Barang! Barang!

An apology is due for appalling performance in the blog-updating stakes of late. To sum up, I’ve been busy all day teaching English to four classes of children, giving endless piggybacks to hysterical toddlers, gone to a floating village on a river, sat in a waterfall, drunk whiskey and coke out of a bucket, nearly met my demise in a tuk-tuk, and experienced a Cambodian nightclub. It’s been a blast. You know you’re having a good time when there’s too much to put down here all at once. Blogging, e-mailing, and anything at all using the Internet is also not easy here, as the slow internet connections conspire with computers marginally more powerful than a kitchen timer and keyboards stickier than a sticky thing to make using the Internet a truly frustrating experience. I have some beautiful photos, more than I can possibly upload without a full day sitting at a computer, so I promise I will as soon as I can.

I started teaching at the Sangkheum Center last week for two weeks, and it’s been a fantastic experience. Two beginner-level classes a day and two intermediate-level classes a day, along with a computer class, and keeping lots of children amused when they cling to your leg like limpets shouting “Barang! Barang!” – this makes for a fairly demanding day. Barang means foreigner – the students are much kinder and just call me ‘Teacher’. The center cares for around 30 orphans or victims of neglect from the surrounding area, and offers free education to children from the local area as well, when children have to pay for school and most can’t afford to. The children are amazing – they really look after each other, the older ones looking out for the younger ones, changing pants if someone has an accident, sharing food. The older kids are very confident, clever and eager to learn. I’ve been having a blast arsing about with the classes, shouting, singing, dancing and generally acting the fool.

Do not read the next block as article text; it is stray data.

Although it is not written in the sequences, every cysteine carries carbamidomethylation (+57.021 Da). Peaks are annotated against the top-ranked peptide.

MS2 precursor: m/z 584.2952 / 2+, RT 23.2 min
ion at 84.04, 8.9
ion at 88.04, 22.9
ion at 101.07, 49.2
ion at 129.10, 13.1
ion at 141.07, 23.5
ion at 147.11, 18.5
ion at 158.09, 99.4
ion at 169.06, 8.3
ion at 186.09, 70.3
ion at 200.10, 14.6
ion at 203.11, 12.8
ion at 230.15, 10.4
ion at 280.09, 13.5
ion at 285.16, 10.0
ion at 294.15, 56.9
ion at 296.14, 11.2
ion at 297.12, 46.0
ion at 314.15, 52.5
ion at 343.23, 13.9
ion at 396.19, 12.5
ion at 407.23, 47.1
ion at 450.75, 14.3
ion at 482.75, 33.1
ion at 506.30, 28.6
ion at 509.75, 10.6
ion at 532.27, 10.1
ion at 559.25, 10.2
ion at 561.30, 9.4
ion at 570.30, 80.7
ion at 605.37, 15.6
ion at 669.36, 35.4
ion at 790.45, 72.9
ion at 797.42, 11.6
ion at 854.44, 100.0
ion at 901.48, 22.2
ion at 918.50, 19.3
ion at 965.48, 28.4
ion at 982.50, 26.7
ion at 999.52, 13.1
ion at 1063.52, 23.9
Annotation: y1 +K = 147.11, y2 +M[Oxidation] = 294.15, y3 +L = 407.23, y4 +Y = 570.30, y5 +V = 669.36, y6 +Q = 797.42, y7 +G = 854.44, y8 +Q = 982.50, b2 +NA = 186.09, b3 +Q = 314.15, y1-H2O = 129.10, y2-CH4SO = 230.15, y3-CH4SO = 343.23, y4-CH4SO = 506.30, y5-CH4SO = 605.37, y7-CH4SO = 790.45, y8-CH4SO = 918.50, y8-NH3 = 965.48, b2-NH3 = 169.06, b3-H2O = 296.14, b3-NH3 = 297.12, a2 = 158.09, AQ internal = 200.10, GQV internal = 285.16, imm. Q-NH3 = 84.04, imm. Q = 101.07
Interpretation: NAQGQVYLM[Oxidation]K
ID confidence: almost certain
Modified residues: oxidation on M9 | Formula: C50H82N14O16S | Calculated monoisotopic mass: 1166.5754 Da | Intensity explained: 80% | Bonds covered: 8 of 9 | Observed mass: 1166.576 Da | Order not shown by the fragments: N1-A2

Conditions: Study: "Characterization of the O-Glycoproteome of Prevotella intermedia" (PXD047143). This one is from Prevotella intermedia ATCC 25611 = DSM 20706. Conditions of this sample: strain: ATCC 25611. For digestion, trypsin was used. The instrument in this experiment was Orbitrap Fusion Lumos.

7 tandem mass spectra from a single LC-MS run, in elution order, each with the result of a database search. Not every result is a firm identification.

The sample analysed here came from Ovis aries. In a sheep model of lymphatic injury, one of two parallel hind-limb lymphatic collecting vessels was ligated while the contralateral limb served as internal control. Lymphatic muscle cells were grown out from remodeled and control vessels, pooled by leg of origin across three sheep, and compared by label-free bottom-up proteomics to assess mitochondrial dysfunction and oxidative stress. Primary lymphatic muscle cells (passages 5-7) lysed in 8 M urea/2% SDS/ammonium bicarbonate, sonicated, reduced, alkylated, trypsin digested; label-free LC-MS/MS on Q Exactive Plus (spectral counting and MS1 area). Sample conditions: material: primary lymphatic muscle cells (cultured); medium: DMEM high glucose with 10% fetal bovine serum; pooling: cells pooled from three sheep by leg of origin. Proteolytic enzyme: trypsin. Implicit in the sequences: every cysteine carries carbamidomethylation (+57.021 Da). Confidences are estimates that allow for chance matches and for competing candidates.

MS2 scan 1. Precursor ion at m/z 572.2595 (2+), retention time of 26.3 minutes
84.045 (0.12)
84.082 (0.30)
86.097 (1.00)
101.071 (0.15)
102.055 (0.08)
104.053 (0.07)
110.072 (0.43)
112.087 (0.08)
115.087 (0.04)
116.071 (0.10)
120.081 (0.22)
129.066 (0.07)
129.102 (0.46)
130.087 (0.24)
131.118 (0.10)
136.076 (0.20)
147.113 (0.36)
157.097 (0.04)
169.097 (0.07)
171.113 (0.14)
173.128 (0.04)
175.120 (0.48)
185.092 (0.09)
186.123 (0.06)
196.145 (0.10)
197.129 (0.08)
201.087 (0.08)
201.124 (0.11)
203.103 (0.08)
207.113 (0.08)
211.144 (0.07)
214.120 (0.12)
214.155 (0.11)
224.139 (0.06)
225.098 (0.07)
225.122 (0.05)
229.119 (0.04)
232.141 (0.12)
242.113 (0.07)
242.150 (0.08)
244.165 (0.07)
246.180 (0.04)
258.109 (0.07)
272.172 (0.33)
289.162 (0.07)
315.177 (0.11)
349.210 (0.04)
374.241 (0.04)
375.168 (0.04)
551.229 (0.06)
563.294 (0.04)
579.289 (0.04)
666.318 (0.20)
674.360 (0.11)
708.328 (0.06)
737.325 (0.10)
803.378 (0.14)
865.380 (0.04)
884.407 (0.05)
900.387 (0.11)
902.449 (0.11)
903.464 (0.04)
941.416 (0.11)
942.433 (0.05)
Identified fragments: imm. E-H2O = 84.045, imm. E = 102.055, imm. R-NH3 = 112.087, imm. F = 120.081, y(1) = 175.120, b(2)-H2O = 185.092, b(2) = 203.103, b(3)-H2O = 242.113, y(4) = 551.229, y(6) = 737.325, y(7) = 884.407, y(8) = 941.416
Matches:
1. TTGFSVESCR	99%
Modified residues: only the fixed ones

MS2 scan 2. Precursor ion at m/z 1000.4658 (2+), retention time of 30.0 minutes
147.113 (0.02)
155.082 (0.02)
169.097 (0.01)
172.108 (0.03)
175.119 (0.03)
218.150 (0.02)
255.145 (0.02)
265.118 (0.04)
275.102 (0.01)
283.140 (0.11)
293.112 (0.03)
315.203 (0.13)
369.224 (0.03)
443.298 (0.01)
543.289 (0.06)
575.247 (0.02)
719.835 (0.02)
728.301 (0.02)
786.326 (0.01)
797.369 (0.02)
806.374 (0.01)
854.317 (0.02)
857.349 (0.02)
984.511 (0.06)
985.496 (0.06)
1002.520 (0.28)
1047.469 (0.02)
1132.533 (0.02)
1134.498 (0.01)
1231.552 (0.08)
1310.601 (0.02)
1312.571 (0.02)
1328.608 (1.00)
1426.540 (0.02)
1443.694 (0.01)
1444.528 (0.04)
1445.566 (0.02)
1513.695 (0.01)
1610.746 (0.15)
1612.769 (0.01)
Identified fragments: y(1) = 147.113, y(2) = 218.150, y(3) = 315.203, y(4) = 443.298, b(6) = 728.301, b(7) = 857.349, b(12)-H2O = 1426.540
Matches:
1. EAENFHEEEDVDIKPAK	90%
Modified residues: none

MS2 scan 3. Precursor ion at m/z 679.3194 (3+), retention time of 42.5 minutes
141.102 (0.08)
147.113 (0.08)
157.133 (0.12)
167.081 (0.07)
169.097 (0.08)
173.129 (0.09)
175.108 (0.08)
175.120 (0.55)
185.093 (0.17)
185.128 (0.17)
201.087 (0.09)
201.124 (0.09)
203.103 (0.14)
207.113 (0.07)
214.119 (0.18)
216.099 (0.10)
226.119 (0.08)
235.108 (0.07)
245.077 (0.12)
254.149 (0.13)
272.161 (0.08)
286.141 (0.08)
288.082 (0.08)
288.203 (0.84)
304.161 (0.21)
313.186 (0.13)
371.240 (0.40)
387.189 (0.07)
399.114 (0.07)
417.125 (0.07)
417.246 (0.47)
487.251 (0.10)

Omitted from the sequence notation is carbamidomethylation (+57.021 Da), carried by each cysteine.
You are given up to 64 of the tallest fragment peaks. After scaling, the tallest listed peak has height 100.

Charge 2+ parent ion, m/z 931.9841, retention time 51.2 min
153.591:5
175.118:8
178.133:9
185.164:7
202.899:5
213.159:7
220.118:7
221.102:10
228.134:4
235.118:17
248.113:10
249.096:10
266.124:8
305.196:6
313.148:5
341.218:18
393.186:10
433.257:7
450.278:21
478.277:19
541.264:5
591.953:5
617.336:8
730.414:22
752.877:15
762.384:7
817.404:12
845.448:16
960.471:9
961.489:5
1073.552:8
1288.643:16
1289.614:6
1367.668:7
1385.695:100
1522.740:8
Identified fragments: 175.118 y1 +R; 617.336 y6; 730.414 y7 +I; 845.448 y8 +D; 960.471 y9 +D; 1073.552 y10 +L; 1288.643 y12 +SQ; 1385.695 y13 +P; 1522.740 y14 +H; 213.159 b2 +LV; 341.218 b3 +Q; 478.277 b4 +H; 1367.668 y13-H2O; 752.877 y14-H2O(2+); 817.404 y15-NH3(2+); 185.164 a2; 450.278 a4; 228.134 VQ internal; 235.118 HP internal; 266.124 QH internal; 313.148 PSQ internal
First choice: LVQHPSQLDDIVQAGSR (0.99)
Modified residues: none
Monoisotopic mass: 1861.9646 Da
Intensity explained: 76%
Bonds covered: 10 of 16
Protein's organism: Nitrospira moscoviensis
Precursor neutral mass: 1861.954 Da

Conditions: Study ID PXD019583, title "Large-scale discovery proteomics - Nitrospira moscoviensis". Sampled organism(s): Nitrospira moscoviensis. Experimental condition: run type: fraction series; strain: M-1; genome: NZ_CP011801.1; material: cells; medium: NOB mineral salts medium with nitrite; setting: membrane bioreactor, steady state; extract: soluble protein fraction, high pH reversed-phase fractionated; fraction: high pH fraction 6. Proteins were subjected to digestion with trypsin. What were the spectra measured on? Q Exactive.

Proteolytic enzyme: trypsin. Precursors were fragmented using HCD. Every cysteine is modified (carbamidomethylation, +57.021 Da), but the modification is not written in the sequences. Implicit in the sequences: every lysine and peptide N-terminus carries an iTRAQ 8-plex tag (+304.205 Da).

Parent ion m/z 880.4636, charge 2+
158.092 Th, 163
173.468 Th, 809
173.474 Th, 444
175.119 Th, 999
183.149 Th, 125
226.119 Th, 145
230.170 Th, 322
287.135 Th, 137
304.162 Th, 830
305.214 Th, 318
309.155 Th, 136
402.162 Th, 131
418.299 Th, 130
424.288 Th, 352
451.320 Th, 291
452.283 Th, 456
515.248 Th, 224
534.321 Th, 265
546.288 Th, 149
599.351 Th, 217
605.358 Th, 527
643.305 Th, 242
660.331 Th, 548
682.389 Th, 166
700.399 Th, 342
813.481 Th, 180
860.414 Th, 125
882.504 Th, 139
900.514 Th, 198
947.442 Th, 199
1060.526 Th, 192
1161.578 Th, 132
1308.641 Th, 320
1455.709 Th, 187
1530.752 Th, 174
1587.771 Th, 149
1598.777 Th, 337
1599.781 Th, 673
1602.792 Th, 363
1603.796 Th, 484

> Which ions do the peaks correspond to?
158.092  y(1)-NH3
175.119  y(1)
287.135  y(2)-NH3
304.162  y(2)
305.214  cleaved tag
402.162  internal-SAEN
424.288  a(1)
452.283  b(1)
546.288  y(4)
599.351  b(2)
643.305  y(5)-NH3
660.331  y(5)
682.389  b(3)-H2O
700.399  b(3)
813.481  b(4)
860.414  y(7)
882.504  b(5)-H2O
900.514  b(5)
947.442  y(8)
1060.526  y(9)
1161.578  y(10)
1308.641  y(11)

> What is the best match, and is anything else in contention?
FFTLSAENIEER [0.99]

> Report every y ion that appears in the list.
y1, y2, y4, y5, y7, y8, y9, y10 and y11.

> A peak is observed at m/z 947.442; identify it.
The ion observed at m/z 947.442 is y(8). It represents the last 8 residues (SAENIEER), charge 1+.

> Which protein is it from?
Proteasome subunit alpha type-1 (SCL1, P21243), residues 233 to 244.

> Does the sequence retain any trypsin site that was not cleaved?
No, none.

While the children at the Sangkheum Center are well cared for, a night out in Siem Reap is not complete without scores of children who beg for dollars or food – many of whom carry very young babies in their arms at all hours. ‘Pub Street’ in Siem Reap features a drag of bars and restaurants where most tourists and many expats head to eat and drink, and this area naturally attracts every beggar in town. Eating a meal or drinking a beer becomes a slightly odd experience with the sight of a pathetic child or landmine victim staring at you, and brings back for me the dilemma I experienced first in India – what to do, whether to give, how to help. The simple answer is there is not much you can do that won’t encourage begging in the children, and any money they get is likely to end up in the hands of a gang leader or parent with a drug problem. That said, a friend and I bought lunch for two girls the other day, and tourists here occasionally play music and make food for the street kids. Many young street children sniff glue, and some the other night were behaving so oddly I was convinced they were on something.

Cambodia’s history, and its present, is far too complex for me to understand any time soon, but I have spoken with Khmers and ex-pats working and living here, and have read some of the background. One bar on Pub Street shows the Killing Fields on a regular basis. The fact that Khmer people just want to forget the past because it is unbelievably brutal is understandable, and many even deny the Khmer Rouge was ever real, that it was a conspiracy of some kind. It is strange that the Khmer Rouge never really left here – they simply changed their uniforms for those of policemen or army, started driving tuk-tuks or farming. Cambodia should by all rights be as paranoid a place as it was under the Khmer Rouge, but it’s so poor, people have quite enough to worry about as it is. I was giving a computer class the other day and the letter that was in the course manual as practise was from a fictional Khmer girl to her Western boyfriend, asking when he would marry her and take her away to his country.

More soon, including the strange experience of a Cambodian nightclub and a village that moves when the water rises.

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